Team meetings — especially gatherings such as brainstorming sessions — are supposed to be a non-judgmental place to freely express ideas and get the ball rolling. But if all of your contributions are met with derision, scorn and dismissals from your boss then you know something is amiss. If you’re being ignored or — even worse — “shushed” during the creative process, then that’s a problem that needs to be addressed immediately.
There’s room to be smart and savvy without turning into a total pushover. Find that middle ground.
The only thing worse than constant negative feedback from your boss, is no feedback at all.
At least when your boss is dumping on you, you know he/she still cares enough to say something. But if you’re handing in work on a consistent basis and getting zero positive or negative feedback, it could mean your boss doesn’t view you as a valued team member and therefore doesn’t care what you do. It’s possible your time could be limited and you’re not being coached up because your boss knows you won’t be around much longer.
SOLUTION: If you can find something else that’s a better fit, you might want to pull the trigger. But if you need the job and want to stay, you have to take matters into your own hands. Pull out your dusty copy of your employee handbook and find the section on employee reviews. Is yours way past due? If so, cite that in an email to your boss in which you specifically ask for feedback in the hopes of improving your performance. Couch it in a way that shows you’re ever-eager to evolve and improve. As an added bonus, it serves as written proof that you’re doing your part if it gets to the point of termination or HR getting involved.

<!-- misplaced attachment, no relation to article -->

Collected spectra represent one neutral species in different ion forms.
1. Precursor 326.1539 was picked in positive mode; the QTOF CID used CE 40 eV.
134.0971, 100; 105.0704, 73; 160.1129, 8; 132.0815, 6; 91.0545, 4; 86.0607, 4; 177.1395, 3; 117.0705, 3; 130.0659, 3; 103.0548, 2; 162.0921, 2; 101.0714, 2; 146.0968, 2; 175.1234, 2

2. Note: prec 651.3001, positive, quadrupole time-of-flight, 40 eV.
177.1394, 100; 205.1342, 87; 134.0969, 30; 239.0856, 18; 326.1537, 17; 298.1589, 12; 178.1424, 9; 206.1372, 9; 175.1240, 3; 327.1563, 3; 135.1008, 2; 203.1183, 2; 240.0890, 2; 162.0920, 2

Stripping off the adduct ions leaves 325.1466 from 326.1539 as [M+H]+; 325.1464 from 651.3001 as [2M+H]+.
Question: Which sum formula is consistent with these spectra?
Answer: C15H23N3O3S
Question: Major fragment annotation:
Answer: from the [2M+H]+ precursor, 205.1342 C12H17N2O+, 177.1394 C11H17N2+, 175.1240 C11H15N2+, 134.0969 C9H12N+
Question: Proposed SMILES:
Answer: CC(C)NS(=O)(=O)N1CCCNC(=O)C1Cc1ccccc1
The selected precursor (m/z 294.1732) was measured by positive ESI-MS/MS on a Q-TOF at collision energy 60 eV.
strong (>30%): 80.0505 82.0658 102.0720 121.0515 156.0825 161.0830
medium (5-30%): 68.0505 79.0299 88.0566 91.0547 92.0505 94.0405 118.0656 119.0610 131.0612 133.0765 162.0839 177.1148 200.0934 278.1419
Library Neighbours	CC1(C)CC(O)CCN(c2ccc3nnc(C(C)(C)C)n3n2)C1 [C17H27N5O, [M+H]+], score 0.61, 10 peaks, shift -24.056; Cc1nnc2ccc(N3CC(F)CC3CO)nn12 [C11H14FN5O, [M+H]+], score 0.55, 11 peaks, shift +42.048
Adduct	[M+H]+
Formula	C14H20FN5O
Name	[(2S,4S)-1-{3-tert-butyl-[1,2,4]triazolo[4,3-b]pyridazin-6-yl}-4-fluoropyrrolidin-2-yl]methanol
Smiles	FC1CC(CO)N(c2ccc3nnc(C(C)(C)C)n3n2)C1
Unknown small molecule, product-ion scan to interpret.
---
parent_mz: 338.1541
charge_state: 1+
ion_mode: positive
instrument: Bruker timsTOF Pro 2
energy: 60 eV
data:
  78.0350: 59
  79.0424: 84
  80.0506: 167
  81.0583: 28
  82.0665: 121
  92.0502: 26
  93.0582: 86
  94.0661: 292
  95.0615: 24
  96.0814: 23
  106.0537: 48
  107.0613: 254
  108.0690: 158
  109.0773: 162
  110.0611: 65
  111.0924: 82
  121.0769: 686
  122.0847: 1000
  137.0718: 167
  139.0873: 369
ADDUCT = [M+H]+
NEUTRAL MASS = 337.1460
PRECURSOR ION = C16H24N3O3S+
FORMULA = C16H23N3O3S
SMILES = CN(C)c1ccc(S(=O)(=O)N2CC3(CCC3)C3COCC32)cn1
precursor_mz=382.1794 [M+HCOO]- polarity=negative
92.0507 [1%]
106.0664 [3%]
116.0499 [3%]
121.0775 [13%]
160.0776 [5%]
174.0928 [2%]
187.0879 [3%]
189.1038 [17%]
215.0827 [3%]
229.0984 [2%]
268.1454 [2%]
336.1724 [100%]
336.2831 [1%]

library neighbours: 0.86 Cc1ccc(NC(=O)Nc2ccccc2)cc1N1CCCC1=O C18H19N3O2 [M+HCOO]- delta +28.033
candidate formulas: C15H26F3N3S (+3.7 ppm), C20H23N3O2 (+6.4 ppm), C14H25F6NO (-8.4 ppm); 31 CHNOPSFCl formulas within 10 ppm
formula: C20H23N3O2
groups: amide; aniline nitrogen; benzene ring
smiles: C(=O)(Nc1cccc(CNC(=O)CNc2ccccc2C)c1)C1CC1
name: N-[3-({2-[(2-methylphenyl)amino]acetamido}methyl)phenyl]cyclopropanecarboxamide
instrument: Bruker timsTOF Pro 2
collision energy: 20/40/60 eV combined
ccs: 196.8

1. You’re Assigned Menial Tasks
You worked hard for that bachelor’s degree. Even harder for the master’s. You have a sharp mind, a few years of experience under your belt, and you’re itching to get ahead. But it’s hard to do that when your boss views you as the office intern. Despite your qualifications, your boss has chosen you as his errand-runner, coffee-bringer and bagel-fetcher. Although you’re one of the hardest workers on the team, your efforts are being wasted on menial tasks because your boss has — for reasons known only to him/her — picked you as a whipping boy and personal slave.
SOLUTION: It all depends on your boss and your specific situation. If this is a highly competitive job that will be a steppingstone to a high salary position in a year or two, maybe you stick it out. But if you don’t want to quit yet can’t bear the thought of being a glorified intern, take some action. Make yourself a “brag book” and fill it with specific examples of your noteworthy successes while on the job. Then go to your boss and present him/her with it, asking for added responsibilities. Pitch a new project or idea you’ve been cooking up, and tell your boss you’d like the opportunity to pursue it.
Maybe you’ll still have to put up with fetching daily coffees, but if you make a big enough impression you can get promoted and escape to greener pastures sooner.
Know Where You Stand & Go From There
Everyone is different, our bosses are different, and no two situations are the same. The advice in this article will not be applicable to every single person who reads it. But at the very least, you need to know if any of these things apply to you because workers are often blind to the fact that they’ve fallen out of favor with their boss. No one wants to admit they’re not liked, and sometimes we bury our heads in the sand and pretend everything is fine. But the sooner you realize you’re in a bad situation with your boss, the faster you can formulate a plan to either quit or confront your boss in the hopes of improving your lot.
If you have other examples of signs your boss hates you we didn’t list, please leave them in the comments section below.